As I said on Mark's blog, it could be argued that economic historians (and historians of thought) have had more useful things to say about recent events than the highest of high priests in macroeconomics. Andolfatto seems to be confusing an understanding of modern macroeconomic theory with an understanding of the modern macroeconomy. The two are not the same, and the former is neither necessary nor sufficient for the latter.
Contrast the tone of Andolfatto's post with the following passage from a recent essay by Narayana Kocherlakota, president of the Minneapolis Fed:
I believe that during the last financial crisis, macroeconomists (and I include myself among them) failed the country, and indeed the world. In September 2008, central bankers were in desperate need of a playbook that offered a systematic plan of attack to deal with fast-evolving circumstances. Macroeconomics should have been able to provide that playbook. It could not. Of course, from a longer view, macroeconomists let policymakers down much earlier, because they did not provide policymakers with rules to avoid the circumstances that led to the global financial meltdown.

Because of this failure, macroeconomics and its practitioners have received a great deal of pointed criticism both during and after the crisis. Some of this criticism has come from policymakers and the media, but much has come from other economists. Of course, macroeconomists have responded with considerable vigor, but the overall debate inevitably leads the general public to wonder: What is the value and applicability of macroeconomics as currently practiced?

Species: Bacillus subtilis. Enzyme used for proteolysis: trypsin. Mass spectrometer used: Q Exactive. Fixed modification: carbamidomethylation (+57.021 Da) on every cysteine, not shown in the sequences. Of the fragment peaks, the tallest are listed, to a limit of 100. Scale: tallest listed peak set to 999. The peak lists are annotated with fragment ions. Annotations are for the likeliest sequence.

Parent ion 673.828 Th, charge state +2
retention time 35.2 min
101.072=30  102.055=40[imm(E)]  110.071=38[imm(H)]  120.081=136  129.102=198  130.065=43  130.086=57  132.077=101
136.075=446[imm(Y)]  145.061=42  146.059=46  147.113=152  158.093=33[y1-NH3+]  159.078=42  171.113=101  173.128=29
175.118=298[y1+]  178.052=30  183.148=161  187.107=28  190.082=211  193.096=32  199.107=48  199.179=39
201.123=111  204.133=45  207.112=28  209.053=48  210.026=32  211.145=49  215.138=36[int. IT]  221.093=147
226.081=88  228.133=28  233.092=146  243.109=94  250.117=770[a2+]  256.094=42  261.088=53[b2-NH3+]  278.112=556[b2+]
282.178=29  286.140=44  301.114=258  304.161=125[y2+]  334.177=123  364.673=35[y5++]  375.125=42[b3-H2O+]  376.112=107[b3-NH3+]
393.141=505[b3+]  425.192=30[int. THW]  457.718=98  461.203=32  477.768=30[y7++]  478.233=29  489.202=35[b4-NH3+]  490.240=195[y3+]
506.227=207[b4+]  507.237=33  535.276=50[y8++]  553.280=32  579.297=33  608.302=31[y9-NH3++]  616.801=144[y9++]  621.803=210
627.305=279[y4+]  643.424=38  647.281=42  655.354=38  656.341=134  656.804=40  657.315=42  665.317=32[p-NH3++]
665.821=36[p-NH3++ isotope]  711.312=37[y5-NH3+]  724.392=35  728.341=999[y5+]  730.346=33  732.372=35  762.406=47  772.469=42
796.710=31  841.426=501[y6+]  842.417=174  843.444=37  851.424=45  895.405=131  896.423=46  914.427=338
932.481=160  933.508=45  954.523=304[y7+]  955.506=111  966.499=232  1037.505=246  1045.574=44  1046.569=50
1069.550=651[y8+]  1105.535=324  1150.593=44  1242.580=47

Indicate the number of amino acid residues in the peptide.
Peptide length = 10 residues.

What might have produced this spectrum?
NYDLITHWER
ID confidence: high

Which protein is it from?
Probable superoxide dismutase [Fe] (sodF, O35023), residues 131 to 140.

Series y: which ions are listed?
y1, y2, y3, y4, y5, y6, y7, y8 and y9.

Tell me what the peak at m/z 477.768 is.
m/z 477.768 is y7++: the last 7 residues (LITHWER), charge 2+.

Kocherlakota goes on to defend the many advances made in macroeconomic research over the past four decades, but openly acknowledges the enormous challenges that remain. He goes on to say:
The seventh floor of the Federal Reserve Bank of Minneapolis is one of the most exciting macro research environments in the country. As president, I plan to learn from our staff, consultants, and visitors.
I hope that some of those visitors (real or virtual) will be voices of dissent from beyond the inner circle of research macroeconomics. It is in this spirit of openness that my comments are offered.


Update (5/26). One item that I'd like to add to the list above is methodological pluralism. For instance, there is interesting work in macroeconomics using agent-based computational methods; see, for instance, the 2008 book on Emergent Macroeconomics by Delli Gatti, Gaffeo, Gallegati, Giulioni, and Palestrini. As I have said before, such models can provide microfoundations for macroeconomics in a manner that is both more plausible and more authentic than is the case with highly aggregative representative agent models.


Update (5/26). Some useful perspective from Malaise Precis: